After the quake: crowdsourcing JapanMarch 28th, 2011 by Ville Miettinen
A massive earthquake, a tsunami and a potential nuclear meltdown. The crisis in Japan is like a disaster movie. Only the “special effects” are real and Bruce Willis isn’t going to parachute in and save the day.
Scientists can now (more or less) accurately forecast volcanic eruptions, floods, droughts and hurricanes. But despite the best efforts of seismologists (who probably get ignored by all the other physical scientists at parties), earthquakes remain devastatingly unpredictable.
Although technology is powerless to prevent an earthquake, it can certainly help clean-up afterwards. For the last fifty years Japan has led the world in electronics and computing. Now, users of that technology are getting together and giving something back.
On the map
Thanks to the pioneering work of Ushahidi in Haiti, crowdsourced crisis-mapping is now almost a standard part of earthquake response. With impressive speed, students in America launched a Japan crowdmap barely two hours after the earthquake struck. During the first chaotic post-quake days, over 3000 people uploaded geo-located data to the map. This provided rescue teams with vital information on trapped people, dangerous zones and supply levels.
By March 15th the world’s attention had turned from Sendai to the Fukushima nuclear plant. Multiple explosions and hysterical headlines stoked widespread fear about radiation (though in general the Americans seemed more panicked than the Japanese).
Amid all the rumor and speculation, newly launched website RDTN.org attempted to crowdsource some hard data. Ideal for people who always keep a Geiger counter handy, RDTN maps radiation readings submitted by the crowd. The website is keen to stress that the project:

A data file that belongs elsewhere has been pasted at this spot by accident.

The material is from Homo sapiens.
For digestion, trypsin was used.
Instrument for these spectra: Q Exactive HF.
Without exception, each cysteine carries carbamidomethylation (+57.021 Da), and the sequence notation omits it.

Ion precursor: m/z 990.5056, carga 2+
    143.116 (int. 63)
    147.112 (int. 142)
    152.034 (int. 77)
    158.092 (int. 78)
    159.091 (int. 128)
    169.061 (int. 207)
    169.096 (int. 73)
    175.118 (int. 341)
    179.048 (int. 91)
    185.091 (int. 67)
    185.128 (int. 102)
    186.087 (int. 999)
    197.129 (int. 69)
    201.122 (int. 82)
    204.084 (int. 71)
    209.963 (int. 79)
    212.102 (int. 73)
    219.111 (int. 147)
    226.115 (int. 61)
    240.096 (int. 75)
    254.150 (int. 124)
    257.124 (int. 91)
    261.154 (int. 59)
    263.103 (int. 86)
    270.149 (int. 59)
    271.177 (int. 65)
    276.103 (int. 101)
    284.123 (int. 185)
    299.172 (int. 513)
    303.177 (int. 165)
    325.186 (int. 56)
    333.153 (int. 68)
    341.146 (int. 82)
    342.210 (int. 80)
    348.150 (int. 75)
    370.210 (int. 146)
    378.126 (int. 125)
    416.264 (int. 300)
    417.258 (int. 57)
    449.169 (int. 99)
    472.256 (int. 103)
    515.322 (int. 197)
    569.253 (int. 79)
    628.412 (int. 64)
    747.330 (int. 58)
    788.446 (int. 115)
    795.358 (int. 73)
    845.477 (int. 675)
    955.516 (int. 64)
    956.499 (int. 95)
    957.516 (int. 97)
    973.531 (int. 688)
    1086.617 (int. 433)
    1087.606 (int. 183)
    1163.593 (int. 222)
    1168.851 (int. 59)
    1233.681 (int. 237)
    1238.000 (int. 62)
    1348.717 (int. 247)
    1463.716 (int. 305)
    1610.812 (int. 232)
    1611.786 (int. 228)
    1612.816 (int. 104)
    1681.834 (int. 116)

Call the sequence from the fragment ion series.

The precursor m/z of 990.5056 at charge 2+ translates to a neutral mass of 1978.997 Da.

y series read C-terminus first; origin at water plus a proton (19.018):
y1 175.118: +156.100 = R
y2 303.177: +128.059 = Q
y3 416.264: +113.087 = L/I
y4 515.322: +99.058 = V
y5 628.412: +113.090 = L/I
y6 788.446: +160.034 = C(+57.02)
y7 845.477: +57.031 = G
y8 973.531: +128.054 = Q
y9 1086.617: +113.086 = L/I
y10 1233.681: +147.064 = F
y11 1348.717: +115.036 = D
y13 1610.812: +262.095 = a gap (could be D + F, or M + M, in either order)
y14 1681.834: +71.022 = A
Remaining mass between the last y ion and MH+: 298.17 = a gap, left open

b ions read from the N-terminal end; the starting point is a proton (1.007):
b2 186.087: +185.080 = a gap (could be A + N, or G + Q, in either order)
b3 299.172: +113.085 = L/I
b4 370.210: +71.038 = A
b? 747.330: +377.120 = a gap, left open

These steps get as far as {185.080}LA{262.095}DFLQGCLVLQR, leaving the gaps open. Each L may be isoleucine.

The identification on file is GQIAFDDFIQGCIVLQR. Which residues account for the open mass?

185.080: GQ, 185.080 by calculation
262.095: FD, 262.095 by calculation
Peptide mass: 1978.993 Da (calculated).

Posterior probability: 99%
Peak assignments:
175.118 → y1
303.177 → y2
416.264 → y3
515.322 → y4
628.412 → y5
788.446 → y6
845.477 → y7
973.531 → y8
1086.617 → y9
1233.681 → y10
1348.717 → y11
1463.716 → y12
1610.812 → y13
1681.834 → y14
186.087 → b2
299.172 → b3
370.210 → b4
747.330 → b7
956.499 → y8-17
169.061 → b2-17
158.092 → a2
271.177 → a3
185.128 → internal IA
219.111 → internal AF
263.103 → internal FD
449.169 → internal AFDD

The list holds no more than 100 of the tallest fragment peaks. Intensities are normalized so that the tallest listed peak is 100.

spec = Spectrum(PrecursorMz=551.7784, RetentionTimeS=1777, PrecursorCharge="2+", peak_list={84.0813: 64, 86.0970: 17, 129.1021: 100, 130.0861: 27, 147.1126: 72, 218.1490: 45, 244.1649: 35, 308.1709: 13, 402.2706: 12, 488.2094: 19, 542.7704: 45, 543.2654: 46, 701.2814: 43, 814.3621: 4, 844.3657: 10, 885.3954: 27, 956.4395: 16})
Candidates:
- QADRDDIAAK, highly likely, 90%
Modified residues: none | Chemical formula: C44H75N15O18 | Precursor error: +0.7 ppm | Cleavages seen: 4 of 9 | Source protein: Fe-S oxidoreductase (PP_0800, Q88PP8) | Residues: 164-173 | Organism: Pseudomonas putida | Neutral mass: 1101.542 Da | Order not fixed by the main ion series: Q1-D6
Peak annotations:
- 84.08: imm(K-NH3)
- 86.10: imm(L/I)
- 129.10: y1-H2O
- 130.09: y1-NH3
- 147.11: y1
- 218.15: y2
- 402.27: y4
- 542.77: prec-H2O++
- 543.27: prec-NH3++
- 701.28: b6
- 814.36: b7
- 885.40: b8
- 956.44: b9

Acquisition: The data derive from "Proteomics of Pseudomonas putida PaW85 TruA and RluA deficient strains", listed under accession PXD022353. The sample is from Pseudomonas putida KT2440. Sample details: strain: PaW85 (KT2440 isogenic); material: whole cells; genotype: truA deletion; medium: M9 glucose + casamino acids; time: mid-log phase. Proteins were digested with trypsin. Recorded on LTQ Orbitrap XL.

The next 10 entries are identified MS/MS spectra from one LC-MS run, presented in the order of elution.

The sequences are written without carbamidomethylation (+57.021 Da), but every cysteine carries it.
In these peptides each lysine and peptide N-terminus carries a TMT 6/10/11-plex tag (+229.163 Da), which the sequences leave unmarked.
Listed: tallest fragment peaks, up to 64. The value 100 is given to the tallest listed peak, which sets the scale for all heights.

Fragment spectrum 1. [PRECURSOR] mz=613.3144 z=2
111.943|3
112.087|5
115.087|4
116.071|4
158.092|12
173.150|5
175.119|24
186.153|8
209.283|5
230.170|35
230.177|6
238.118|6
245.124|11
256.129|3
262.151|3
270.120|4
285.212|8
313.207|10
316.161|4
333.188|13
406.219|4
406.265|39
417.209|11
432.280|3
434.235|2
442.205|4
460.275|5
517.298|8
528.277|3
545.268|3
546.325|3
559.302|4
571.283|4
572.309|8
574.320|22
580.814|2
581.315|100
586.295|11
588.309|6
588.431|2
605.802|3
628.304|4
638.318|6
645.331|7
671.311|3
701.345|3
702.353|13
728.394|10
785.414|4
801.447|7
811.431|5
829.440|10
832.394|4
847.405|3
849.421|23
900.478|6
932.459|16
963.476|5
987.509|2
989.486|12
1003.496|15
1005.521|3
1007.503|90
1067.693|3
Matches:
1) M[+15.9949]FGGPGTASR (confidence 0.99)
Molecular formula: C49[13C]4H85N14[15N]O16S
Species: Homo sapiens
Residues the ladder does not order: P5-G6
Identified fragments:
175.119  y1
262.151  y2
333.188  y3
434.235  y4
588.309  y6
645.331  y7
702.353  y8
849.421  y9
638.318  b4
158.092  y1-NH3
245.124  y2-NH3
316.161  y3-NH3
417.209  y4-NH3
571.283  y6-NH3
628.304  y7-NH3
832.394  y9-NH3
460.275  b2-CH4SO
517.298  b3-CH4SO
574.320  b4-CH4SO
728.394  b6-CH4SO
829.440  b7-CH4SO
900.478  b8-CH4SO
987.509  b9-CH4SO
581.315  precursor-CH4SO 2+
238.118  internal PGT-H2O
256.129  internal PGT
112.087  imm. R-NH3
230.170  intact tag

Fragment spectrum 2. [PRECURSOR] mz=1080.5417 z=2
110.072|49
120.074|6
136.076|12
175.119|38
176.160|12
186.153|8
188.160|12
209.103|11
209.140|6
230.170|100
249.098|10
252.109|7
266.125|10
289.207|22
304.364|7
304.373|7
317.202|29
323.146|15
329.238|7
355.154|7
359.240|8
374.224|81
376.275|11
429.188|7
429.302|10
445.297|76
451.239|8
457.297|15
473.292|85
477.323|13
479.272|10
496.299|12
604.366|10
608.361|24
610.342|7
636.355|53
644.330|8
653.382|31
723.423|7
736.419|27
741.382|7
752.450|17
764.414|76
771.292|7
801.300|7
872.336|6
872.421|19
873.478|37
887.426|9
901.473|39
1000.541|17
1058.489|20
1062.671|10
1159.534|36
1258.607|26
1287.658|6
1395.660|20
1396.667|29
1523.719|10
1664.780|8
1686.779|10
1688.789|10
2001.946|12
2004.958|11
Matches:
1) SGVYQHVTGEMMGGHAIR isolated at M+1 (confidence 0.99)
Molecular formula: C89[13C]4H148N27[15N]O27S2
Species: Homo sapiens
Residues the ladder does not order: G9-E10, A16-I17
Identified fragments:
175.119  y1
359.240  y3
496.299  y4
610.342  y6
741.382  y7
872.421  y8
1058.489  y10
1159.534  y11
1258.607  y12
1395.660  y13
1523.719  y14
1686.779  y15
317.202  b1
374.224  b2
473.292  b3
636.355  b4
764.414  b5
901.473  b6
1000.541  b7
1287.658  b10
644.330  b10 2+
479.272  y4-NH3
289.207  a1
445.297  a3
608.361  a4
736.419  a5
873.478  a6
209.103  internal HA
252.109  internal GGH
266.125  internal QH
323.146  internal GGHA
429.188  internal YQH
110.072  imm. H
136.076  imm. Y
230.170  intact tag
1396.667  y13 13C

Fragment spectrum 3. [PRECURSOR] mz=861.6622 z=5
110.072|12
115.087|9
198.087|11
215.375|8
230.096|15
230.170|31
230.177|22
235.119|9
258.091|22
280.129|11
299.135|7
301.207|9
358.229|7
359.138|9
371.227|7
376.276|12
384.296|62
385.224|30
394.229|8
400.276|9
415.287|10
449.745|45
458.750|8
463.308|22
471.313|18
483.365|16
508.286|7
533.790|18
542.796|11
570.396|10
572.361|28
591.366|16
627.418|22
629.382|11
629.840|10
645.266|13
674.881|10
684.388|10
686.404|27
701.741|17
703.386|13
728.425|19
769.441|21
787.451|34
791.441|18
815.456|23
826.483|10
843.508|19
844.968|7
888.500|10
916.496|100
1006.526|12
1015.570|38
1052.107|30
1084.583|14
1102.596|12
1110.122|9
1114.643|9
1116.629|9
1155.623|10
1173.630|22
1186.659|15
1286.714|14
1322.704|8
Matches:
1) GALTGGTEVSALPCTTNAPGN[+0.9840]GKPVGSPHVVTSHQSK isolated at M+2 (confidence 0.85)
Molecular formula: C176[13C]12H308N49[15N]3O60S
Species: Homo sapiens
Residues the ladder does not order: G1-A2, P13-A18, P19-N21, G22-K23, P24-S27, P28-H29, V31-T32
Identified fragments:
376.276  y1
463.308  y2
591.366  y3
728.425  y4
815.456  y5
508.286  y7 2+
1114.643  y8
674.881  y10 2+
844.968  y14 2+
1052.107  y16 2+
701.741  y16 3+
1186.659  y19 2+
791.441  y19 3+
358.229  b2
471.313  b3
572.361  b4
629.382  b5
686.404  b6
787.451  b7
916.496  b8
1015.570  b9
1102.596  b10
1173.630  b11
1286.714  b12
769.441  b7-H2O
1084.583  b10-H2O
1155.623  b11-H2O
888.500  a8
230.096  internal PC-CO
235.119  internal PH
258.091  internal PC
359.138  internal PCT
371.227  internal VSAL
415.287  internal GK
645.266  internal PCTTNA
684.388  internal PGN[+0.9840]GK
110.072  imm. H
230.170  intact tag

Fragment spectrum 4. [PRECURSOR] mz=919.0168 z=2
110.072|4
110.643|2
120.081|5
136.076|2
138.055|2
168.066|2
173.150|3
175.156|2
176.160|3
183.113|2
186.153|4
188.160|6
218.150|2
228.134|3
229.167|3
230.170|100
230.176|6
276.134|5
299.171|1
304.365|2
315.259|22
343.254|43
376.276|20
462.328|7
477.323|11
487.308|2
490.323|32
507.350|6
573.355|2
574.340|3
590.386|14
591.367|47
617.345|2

“is not meant as a replacement for government or official nuclear agencies,” but hopes to “provide additional context to the official word in these rapidly changing events.”
It’s a worthy cause, although it is a concern that one false (accidental or deliberate), high radiation reading could cause a sudden panic.
Imagine a 10 meter wall of water is hurtling out of the sea towards you. Do you drop everything and run, or take out your iPhone and start filming? A surprising number of people chose the second option. The Japanese tsunami was filmed close-up and from all angles. Far from being mere “disaster porn”, experts say these amateur and professional videos will provide invaluable new data. Storm researcher Dr Costas Synolakis hopes that footage of the force, speed and path of the Japanese wave may even help predict future tsunamis.
Land of the rising funds
The ability to forecast tsunamis may be good news for future generations. But to the people of Japan this must seem like a very, very thin silver lining. Reports estimate that over 500,000 people are now homeless or displaced (that’s equivalent to the whole population of Helsinki). As governments across the world pledge support, crowd funders have also stepped up.
Crowdrise is a non-profit platform that lists individual fundraising projects (like a charitable version of Kickstarter). Organizations register, describe their cause and set a target for crowd funded donations. The HopeforJapan section of the site has over 60 projects listed. There’s something satisfyingly democratic about the way Crowdrise gives every fundraiser equal space. So the American Red Cross is listed next to sponsored fun runs and lemonade stands. Together, crowd efforts have raised over $200,000 so far.
As the Japanese proverb (and this could be a motto for crowdsourcing in general) goes: “Virtue is not knowing but doing”.